In the pantheon of international cinema Wong Kar Wai (or Kar Wong Wai if you’re hip with the traditional Chinese pronunciation) is a household name. His notoriety in the United States may not be on the same plane but thanks to a new film things might change. My Blueberry Nights is currently in the midst of a fairly mediocre national release playing mainly in select art house theaters and garnering so-so reviews from critics. At first glance Nights is the new film starring America sweetheart jazz singer Norah Jones. Starbucks musical idol aside, My Blueberry Nights is an exciting release since it marks Wong Kar Wai’s first feature length foray into the English language.
Besides being a fairly decent film, if not a little flawed when it comes to the script, Nights serves as a big step for the Hong Kong director. The leap from native to foreign tongue for any director is a difficult one. Some of the greatest international filmmakers have attempted this feat–some succeeding, while others simply went back to what they know best. Nights is by no means Wai’s best film but in terms of visual style and its unique take on the romance genre it is a respectable premiere effort to tackle the American movie going audience.
Wong Kar Wai is probably best known for his unique use of color, mood and a fascination with stories tackling the complications of romance. His most well known work, 2000s In the Mood For Love is a beautiful period piece, among other things, that deals with the theme of rejection, lust and restraint unlike anything else out there. It’s the film that truly propelled him from indie international darling to global master.
In the Mood For Love is also the middle piece of an unofficial trilogy of films in his repertoire starting with his sophomore effort, Days of Living Wild and ending with 2046. The three films are not connected in terms of plot but rather through certain characters and above all themes. The most common of these themes, rejection, is the driving pulse of almost all of Wai’s films serving as an unofficial trademark for the filmmaker along side a knack for cinematographic beauty.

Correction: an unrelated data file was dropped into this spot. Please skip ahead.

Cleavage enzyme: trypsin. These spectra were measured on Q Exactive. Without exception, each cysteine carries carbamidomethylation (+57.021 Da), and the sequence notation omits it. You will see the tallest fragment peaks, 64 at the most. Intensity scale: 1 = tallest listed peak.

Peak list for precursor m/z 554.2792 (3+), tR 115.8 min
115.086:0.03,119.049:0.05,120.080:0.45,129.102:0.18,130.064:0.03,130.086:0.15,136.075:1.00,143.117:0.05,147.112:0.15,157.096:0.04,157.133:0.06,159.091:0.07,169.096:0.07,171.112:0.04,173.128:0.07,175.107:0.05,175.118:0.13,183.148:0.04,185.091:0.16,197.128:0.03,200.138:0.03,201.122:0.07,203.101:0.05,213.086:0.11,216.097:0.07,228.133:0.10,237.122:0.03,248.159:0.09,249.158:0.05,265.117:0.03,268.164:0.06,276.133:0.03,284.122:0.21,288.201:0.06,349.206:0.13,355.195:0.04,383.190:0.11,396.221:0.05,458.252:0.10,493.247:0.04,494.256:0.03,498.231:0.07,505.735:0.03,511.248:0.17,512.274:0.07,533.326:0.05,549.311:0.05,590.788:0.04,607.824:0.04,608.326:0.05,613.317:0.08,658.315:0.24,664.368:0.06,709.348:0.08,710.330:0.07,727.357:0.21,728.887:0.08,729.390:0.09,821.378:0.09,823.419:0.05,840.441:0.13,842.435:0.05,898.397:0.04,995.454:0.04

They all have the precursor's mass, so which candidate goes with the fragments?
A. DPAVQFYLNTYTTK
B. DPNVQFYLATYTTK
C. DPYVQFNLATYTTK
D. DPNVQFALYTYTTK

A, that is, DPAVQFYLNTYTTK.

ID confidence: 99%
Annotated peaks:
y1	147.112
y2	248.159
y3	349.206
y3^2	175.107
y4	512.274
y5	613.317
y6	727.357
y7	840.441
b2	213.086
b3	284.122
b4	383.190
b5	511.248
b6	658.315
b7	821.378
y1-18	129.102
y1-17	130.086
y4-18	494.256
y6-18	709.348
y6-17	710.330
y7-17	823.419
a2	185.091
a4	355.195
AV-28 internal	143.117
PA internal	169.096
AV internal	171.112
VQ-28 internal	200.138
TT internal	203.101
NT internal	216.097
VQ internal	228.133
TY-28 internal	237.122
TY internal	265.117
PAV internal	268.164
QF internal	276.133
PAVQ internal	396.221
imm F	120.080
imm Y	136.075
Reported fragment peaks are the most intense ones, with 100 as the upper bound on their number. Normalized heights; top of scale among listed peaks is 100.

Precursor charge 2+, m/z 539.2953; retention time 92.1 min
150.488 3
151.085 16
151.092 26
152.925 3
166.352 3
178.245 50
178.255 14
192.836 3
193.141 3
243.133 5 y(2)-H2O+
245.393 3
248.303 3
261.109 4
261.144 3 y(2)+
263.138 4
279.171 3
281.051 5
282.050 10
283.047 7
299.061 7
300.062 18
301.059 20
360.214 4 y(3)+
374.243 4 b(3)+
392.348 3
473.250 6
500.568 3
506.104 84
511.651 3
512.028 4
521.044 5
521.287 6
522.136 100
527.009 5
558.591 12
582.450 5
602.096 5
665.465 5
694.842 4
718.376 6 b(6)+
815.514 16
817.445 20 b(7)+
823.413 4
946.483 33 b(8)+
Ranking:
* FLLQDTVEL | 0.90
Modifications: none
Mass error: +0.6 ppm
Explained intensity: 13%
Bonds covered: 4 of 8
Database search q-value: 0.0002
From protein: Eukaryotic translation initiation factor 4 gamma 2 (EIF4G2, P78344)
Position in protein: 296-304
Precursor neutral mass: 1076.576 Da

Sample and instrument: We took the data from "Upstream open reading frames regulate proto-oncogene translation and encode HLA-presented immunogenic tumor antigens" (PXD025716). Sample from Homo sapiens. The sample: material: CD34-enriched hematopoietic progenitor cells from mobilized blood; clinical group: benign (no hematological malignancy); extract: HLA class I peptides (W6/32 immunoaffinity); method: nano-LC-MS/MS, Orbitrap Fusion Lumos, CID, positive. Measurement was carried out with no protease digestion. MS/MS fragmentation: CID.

Wai’s 1994 film Chungking Express was hardly seen outside of Hong Kong and China upon its release but was resurrected by Quentin Tarantino in the mid nineties as a title in his short-lived overlooked film distribution company, Rolling Thunder Pictures. Besides being a beautiful film in itself Expressshowcases another of Wai’s most common cinematic traits, the use of interconnecting stories revolving around the proletariats of society–shop owners, beat police officers, café employees, prostitutes, and others on the brink of society. If there is one film that serves as the perfect introduction into Wai’s canon it’s Chungking Express.
While My Blueberry Nights is set on U.S. soil rather than Hong Kong or Southeast Asia, with an English language script in lieu of Cantonese dialogue, it is without a doubt a Wong Kar Wai film. His trademark themes are still present. His love of cinematography and knack for eye candy colors is evident and his usual choice of Asian movie stars–Tony Leung, Maggie Cheung, Valerie Chow–is replaced by the likes of Jude Law, Natalie Portman, Rachel Weisz and of course Norah Jones.
The casting of Jones as the lead is a curious one but ends up an overall success. The musician’s trademark lulling piano music plays in the background throughout the film reminding viewers that hey, not only can I still sing but I can also act! Overall though she carries the film quite well and despite some cliché romantic movie moments (the upside down kiss featured on the poster being one of them) My Blueberry Nights is a fairly sweet love story despite its predictability.
Rather than go through the plot, which is as much a road flick as it is a romantic film, it should be noted that the theme of dealing with rejection and moving on with one’s life is the primary catalyst for the film. Wai’s use of common folk is also a big factor of Nights with the majority of the characters set in either rundown coffee shops or rundown bars. If there is one fault to take away from Nights it’s that the casting of pretty boy Jude Law and the beautiful Jones as down on their luck coffee shop employees seems to be a bit of the stretch. Then again, Wong Kar Wai has always been drawn to beautiful actors.